Tuesday, June 12, 2012

French polishing...

I tend to use hand tools in my studio for the most part. Hand tools, when used effectively, impart a finish on woods which bring out the natural lustre of the surface. With this in mind, I should really carry this philosophy over to the finishing component of my work. I like to use hand-applied finishes for finishing. There are a few reasons for this and health and safety concerns are high up on the list. The main reason however is the clarity and depth that hand-applied finishes provide. My favourite film finish is shellac. You can't get a more natural film finish than shellac since it is derived from the lac bug and not man-made. Applying shellac however is altogether an art in itself. Shellac has been used as a finish for hundreds of years and only in the early 20th century was it replaced with modern day commercial type finishes. Modern spray finishes were developed to speed the finishing process.

The traditional method of applying shellac is to use the French Polish method. This involves laying down hundreds of micro thin coats of shellac using considerable elbow grease. The micro thin coats are gradually built up , then levelled and finally a process called polishing is used to acquire the mirror finish which French Polished finishes are known for. I've been quite intrigued by how this technique has remained the same over the centuries. It is a technique that was originally developed for musical instruments because the thinner, somewhat flexible finish aids in the accurate transmission of sound. Shellac finishes also bring out the depth and color of woods in a way that other film finishes do not. Other film finishes tend to obscure the underlying wood because they usually have a high amount of solids in them. The high amount of solids aids build up a finish quickly, something not necessary when hand applying shellac using the French Polish process. The French Polish process can take days to complete as it involves multiple sessions and the curing times in between so you need to have patience with this.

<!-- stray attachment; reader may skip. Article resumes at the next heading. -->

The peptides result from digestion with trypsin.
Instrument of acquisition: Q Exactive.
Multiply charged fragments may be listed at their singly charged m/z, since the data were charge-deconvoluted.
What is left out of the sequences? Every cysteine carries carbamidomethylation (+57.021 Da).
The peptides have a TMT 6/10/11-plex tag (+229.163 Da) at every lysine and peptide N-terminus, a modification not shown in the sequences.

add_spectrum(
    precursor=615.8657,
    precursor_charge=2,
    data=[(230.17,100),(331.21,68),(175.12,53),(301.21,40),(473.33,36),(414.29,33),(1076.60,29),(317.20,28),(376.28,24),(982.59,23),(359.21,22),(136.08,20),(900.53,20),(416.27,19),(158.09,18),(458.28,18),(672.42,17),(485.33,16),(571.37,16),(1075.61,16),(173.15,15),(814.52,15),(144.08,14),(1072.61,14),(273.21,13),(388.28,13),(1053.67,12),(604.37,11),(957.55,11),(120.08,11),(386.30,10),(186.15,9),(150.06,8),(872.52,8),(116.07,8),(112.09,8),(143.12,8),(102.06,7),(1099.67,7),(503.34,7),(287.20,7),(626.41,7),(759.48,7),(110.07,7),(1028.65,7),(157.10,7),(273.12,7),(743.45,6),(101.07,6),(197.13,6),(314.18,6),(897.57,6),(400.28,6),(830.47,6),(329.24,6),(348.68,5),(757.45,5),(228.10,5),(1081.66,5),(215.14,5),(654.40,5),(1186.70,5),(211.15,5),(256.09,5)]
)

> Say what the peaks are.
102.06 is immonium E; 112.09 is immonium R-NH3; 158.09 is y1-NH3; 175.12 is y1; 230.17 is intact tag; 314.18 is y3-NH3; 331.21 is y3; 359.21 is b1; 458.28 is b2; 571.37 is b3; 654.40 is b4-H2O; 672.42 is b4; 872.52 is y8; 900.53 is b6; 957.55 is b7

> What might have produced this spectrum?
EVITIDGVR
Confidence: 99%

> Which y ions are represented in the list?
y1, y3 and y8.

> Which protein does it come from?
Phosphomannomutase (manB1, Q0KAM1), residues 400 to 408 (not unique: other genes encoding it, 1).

I don't use this process in all my work, but when I am using special woods in a piece I am creating; this clarity and deep finish is well justified. In the photo above, I am half-way through a French Polishing session and snapped this cool photo showing the already highly reflective properties of the finish.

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